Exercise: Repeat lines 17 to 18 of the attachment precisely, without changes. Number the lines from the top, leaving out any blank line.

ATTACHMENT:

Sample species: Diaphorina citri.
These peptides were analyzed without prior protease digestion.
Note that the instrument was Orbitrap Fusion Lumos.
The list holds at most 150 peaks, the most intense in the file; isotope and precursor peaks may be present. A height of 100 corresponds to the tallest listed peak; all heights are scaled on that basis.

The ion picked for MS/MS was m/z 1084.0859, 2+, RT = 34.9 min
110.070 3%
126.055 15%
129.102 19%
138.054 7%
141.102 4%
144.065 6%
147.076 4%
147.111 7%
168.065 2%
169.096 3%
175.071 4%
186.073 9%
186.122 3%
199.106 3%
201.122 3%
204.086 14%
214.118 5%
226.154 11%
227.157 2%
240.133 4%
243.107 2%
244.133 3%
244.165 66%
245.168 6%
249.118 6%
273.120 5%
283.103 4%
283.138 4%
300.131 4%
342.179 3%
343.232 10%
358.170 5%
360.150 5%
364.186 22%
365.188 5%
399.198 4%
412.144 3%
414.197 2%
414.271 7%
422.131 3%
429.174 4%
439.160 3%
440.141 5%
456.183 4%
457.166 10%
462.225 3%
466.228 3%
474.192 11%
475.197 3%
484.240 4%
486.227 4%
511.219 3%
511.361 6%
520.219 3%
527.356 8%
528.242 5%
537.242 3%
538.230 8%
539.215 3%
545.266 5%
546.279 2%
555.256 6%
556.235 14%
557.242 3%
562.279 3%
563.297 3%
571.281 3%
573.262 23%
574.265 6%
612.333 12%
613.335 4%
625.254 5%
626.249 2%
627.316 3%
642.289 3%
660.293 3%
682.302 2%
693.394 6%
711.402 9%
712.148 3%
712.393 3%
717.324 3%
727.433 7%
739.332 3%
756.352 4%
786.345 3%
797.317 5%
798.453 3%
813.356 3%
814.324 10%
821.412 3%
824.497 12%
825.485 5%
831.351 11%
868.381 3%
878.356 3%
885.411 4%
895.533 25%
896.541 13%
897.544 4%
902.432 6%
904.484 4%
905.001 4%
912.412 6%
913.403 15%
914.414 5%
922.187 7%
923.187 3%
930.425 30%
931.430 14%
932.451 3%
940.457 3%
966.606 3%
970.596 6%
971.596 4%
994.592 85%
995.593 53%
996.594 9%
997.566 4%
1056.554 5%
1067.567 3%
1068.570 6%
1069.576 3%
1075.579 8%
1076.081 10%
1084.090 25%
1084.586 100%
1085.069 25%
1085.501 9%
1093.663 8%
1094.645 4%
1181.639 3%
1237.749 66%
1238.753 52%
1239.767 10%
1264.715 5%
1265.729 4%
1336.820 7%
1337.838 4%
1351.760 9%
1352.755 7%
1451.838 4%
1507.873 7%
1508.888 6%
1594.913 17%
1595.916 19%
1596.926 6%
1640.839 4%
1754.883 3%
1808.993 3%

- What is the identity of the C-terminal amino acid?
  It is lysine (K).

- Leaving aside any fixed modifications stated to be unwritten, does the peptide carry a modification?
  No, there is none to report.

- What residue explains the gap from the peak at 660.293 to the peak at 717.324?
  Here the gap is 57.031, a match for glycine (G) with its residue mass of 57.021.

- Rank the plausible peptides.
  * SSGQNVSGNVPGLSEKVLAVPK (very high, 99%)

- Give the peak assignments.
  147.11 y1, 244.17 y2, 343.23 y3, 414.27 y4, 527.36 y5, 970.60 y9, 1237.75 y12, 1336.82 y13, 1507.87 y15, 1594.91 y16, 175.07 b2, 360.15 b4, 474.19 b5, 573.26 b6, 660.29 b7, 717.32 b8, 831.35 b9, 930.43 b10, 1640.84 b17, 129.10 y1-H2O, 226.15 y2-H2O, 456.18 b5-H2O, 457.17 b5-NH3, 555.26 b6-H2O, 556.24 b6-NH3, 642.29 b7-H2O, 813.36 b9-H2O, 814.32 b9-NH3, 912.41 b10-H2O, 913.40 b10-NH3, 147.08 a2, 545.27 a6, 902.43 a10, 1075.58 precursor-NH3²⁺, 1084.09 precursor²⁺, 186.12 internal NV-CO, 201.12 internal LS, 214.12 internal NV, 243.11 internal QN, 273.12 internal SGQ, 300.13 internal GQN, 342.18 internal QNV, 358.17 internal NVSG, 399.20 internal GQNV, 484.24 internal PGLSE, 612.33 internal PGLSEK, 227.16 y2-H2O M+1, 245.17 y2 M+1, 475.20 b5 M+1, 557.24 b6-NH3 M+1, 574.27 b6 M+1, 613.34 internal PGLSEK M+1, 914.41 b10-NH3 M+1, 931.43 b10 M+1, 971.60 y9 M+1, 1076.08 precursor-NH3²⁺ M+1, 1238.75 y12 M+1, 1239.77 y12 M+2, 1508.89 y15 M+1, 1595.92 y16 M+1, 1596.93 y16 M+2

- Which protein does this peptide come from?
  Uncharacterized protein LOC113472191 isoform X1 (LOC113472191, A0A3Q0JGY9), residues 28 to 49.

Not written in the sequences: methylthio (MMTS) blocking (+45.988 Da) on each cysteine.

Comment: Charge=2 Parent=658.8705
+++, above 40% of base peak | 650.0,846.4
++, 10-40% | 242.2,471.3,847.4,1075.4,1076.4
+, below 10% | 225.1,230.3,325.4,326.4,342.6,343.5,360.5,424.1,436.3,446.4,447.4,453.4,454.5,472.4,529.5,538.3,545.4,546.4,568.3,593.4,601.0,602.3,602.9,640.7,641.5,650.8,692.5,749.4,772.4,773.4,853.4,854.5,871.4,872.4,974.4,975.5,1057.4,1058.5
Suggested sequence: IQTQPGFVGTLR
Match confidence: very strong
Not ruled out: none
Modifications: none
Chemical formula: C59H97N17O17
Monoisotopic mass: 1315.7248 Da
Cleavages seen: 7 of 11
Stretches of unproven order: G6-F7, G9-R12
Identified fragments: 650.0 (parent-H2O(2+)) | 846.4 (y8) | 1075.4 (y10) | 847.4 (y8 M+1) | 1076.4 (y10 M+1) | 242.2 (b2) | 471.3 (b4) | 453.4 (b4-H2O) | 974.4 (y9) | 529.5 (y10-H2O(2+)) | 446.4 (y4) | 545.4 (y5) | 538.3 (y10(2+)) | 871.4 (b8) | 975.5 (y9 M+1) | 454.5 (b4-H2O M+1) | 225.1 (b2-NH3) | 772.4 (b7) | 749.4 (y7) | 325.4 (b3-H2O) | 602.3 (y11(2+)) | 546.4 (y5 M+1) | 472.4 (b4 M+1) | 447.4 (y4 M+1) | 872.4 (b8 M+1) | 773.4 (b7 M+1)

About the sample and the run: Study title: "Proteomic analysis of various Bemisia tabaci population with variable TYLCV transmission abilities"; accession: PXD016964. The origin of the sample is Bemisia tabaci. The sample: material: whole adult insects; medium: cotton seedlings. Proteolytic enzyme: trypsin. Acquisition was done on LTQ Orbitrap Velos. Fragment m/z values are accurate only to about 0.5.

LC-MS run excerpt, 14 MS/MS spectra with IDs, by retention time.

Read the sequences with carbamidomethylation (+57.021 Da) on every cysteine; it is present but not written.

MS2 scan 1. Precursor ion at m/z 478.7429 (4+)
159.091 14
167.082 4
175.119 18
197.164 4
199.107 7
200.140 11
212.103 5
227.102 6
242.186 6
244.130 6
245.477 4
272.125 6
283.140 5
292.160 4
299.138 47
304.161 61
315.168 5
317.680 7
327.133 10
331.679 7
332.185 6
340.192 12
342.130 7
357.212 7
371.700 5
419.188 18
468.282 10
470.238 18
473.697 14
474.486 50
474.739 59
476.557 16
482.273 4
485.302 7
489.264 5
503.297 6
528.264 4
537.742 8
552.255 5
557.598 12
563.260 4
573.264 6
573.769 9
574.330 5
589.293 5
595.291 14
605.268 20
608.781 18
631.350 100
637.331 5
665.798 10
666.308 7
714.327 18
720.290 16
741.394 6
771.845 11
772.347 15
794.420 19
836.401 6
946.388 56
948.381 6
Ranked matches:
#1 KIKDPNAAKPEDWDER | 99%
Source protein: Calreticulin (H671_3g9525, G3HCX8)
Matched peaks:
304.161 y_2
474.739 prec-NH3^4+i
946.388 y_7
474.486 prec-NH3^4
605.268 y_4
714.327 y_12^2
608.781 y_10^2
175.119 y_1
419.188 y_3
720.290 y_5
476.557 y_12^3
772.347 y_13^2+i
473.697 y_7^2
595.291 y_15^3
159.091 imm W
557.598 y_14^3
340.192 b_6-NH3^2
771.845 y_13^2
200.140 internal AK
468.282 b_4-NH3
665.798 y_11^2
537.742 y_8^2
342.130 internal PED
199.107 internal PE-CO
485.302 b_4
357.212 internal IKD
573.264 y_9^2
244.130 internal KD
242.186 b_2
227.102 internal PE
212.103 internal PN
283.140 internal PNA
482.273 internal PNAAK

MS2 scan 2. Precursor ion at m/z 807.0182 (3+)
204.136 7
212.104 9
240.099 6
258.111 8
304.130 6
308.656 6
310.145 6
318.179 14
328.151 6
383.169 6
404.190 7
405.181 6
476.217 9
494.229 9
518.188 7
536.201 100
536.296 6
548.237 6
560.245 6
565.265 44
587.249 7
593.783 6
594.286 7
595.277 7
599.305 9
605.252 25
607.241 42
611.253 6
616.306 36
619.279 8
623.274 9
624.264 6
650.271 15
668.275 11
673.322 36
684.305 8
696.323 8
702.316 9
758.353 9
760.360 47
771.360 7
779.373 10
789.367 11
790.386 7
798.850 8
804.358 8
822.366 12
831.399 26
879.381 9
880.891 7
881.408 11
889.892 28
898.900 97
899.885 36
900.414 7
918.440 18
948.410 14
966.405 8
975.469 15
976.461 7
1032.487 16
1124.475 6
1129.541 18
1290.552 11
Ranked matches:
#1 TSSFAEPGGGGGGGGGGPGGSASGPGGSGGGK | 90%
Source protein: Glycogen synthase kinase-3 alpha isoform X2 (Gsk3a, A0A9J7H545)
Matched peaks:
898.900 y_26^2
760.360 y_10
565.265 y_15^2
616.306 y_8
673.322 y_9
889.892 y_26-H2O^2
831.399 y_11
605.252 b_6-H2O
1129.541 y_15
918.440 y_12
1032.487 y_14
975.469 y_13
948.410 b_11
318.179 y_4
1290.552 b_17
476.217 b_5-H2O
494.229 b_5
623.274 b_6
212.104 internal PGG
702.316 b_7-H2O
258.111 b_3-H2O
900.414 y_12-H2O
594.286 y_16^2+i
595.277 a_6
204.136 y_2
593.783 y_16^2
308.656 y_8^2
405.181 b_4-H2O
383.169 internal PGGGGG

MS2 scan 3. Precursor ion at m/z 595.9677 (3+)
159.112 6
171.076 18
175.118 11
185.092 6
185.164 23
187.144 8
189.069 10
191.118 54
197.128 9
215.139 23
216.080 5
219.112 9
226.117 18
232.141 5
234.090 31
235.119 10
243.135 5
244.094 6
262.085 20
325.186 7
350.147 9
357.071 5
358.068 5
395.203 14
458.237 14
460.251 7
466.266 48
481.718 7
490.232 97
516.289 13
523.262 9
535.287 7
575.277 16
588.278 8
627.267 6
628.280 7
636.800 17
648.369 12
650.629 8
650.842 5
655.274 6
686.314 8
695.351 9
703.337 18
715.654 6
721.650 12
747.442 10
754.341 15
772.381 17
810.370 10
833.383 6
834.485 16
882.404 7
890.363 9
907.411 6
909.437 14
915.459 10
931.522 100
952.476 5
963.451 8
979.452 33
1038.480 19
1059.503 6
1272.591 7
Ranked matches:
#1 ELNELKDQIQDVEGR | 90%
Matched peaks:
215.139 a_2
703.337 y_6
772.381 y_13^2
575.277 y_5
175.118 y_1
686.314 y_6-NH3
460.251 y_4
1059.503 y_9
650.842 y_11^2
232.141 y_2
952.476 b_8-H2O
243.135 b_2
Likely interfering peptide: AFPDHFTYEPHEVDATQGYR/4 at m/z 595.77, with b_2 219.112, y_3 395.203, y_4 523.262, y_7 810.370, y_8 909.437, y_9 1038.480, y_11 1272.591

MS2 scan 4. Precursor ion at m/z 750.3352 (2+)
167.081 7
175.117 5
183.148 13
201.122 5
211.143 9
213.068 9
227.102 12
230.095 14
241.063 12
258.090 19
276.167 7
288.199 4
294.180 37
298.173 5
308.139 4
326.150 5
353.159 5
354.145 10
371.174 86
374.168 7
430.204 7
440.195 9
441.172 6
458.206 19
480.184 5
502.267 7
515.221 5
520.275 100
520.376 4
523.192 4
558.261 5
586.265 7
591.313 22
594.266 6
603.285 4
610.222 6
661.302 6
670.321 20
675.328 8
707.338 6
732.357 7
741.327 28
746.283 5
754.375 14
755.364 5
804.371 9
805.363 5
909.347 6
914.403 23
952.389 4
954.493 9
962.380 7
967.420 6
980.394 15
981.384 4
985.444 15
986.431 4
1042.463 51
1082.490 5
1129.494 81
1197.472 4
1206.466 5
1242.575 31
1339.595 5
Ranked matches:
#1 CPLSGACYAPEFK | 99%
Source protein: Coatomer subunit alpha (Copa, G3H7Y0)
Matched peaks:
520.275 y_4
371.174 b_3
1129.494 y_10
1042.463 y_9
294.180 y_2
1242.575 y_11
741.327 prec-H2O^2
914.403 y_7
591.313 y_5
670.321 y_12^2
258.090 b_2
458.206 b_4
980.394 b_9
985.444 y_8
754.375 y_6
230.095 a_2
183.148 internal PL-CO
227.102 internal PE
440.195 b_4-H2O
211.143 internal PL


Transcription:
186.073 9%
186.122 3%